On Tuesday the Foundation for the Carolinas will ask Mecklenburg County commissioners for a $4.2 million grant to restore some historical elements of the Carolina Theatre, an 88-year-old theater in the center of uptown.
The foundation wants to turn it into a civic arts facility and community gathering space. The restoration is expected to begin early 2016.
The building, at 230 N. Tryon St., doesn’t look like much on the outside now, but in its heyday — it was built in 1927 and has been vacant since 1978 — it was the epicenter of entertainment in Charlotte. (That was a little before our time.)
Now it’s a long-abandoned relic, with a small pocket park connecting it to Tryon Street right next door to the foundation’s headquarters. One Observer article called it “Charlotte’s most high-profile vacant building.”
Quick facts about the theater:
– From a 2012 Observer article: “When the Carolina Theatre was completed in 1927, it was among the grandest public halls in Charlotte, with wrought-iron chandeliers, reproductions of priceless Cluny weavings, Moorish tiled floors and a Spanish cathedral window.”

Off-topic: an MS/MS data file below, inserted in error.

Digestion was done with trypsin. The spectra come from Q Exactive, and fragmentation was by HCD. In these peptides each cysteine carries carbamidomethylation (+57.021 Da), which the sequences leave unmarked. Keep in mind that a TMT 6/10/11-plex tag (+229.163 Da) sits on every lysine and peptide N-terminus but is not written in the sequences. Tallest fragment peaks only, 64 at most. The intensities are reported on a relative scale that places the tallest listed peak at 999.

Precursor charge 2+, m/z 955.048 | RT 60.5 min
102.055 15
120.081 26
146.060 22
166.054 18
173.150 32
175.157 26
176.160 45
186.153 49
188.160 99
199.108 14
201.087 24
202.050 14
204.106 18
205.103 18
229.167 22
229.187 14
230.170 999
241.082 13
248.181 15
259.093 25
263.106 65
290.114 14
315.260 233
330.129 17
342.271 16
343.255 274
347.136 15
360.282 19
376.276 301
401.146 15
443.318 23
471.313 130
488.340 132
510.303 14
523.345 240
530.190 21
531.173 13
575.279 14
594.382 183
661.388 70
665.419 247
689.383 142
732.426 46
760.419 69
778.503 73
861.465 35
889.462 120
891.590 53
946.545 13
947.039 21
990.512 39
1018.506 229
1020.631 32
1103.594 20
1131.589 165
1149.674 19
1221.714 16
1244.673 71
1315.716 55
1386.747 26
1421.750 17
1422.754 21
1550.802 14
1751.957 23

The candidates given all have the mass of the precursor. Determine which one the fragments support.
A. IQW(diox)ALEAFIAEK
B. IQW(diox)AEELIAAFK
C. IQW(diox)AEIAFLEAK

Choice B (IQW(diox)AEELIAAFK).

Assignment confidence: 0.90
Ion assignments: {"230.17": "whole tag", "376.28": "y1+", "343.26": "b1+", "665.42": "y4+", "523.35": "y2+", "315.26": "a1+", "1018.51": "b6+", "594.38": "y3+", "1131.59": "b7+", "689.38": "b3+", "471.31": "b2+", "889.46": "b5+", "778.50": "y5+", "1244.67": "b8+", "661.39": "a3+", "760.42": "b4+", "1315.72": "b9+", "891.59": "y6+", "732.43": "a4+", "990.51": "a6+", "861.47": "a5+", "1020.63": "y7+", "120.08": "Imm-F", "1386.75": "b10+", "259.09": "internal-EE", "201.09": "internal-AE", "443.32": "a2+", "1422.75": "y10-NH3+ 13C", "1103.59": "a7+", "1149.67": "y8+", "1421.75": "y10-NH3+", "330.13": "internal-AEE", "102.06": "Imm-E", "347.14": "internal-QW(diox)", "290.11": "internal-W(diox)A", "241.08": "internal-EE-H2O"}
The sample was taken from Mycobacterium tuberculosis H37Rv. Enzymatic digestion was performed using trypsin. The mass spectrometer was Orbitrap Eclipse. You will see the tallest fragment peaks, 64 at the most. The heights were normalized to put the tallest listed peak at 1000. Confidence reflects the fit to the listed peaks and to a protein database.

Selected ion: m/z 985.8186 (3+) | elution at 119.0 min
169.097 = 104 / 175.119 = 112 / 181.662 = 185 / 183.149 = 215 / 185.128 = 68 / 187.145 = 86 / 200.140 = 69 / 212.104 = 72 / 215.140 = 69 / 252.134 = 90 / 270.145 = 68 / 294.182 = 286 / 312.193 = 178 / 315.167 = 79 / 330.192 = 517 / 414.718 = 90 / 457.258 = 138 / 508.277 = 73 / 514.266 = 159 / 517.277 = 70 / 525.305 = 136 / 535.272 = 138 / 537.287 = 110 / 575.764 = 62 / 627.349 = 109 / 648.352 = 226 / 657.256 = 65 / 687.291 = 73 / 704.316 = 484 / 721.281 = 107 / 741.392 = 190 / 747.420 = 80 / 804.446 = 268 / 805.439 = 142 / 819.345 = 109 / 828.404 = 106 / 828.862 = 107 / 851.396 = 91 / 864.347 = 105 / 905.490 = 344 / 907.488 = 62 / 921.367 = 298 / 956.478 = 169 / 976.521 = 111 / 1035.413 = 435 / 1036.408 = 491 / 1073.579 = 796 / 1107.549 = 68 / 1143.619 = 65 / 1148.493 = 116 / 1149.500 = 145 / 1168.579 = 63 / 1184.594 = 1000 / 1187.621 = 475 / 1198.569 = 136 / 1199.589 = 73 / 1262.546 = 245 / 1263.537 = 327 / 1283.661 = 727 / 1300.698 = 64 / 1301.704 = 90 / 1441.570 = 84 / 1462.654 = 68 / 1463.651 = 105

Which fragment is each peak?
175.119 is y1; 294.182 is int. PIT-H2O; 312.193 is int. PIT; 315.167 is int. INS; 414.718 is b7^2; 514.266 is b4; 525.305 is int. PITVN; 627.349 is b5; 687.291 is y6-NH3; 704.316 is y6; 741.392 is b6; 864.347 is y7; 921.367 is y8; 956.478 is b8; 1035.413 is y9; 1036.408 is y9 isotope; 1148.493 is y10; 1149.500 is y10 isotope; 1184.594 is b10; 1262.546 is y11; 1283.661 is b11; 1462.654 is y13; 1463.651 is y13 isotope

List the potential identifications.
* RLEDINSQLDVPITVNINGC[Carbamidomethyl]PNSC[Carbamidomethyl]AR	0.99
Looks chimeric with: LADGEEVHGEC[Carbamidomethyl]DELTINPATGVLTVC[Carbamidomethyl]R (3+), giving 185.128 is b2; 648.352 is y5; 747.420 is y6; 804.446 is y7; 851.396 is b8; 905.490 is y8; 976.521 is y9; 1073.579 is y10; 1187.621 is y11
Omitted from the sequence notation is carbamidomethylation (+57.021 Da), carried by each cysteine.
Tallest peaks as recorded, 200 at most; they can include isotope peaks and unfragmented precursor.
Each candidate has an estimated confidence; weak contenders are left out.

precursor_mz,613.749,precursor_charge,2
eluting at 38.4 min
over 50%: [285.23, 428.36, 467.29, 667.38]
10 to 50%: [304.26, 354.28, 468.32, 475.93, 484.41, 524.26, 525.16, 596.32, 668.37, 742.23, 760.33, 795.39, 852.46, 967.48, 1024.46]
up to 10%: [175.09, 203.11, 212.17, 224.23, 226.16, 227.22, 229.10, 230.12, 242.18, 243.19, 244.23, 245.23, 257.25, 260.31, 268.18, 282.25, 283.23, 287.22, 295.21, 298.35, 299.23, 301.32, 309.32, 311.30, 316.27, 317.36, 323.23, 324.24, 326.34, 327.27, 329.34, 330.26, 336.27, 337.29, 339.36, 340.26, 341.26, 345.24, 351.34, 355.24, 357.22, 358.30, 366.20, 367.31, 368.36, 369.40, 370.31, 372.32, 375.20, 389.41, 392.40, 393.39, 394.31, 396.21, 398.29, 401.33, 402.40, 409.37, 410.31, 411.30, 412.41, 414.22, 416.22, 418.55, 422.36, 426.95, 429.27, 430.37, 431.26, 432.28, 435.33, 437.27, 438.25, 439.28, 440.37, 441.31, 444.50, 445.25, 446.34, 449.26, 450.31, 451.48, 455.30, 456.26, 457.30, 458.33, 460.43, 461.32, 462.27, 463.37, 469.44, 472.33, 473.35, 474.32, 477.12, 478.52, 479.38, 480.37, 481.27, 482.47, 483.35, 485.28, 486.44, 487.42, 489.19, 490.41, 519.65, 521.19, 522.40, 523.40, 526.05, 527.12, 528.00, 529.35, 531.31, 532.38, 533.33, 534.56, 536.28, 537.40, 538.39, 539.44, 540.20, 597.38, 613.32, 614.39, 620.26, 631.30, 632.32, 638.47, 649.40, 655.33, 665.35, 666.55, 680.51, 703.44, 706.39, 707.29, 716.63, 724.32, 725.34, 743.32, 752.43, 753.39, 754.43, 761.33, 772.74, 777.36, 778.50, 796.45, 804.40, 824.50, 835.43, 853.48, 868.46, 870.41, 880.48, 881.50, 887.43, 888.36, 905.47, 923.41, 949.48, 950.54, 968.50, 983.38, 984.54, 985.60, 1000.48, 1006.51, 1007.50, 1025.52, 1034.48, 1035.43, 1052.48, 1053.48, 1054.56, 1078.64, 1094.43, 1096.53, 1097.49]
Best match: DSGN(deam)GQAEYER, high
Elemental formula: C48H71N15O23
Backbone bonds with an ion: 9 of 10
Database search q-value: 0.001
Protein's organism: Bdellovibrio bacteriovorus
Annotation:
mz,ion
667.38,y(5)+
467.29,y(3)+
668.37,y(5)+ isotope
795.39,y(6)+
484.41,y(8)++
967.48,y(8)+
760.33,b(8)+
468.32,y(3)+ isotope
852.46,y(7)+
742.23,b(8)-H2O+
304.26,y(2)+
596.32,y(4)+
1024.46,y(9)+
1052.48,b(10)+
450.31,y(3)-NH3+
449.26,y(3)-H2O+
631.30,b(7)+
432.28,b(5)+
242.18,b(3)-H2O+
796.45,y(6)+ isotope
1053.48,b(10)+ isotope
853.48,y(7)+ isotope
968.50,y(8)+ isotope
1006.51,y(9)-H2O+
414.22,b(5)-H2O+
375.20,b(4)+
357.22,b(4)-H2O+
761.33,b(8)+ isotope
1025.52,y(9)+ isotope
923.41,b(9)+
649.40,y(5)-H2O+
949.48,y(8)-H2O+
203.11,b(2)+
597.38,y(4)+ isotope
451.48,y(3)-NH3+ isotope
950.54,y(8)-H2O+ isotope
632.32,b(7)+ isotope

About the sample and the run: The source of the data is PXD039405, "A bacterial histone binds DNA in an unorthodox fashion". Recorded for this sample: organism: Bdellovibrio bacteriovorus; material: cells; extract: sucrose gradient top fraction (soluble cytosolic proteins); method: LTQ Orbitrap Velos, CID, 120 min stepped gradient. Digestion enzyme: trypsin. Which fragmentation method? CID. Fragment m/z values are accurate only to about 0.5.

– When it opened it was Charlotte’s first air conditioned building.
– The Observer ran a 14-page special section about the theater’s opening on March 4, 1927.
– The theater hosted celebrities like Bob Hope, Elvis Presley, Guy Lombardo and Ethel Barrymore.
– The theater’s demise can be linked to Charlotteans moving to the suburbs. As people left uptown, so did movie theaters and entertainment venues.
– The last movie to play at the theater was “Fists of Bruce Lee” on Nov. 27, 1978.
– The building’s facade was dismantled in the ’80s. The pieces were numbered and stacked in the basement under the stage. Plans are to restore the facade after the renovation.
– The Foundation for the Carolinas bought the theater and property from the city for $1. Does the city want to sell us some real estate for a buck?
– The renovated theater would be a part of a larger complex — Belk Place — that could help revitalize the North Tryon Street corridor.
The theater, then and now
(Slide the bar back and forth to see how the theater used to look and how it looks now.)
For more information, visit the Carolina Theatre Preservation Society’s website.
Top photo: Diedra Laird/Charlotte Observer.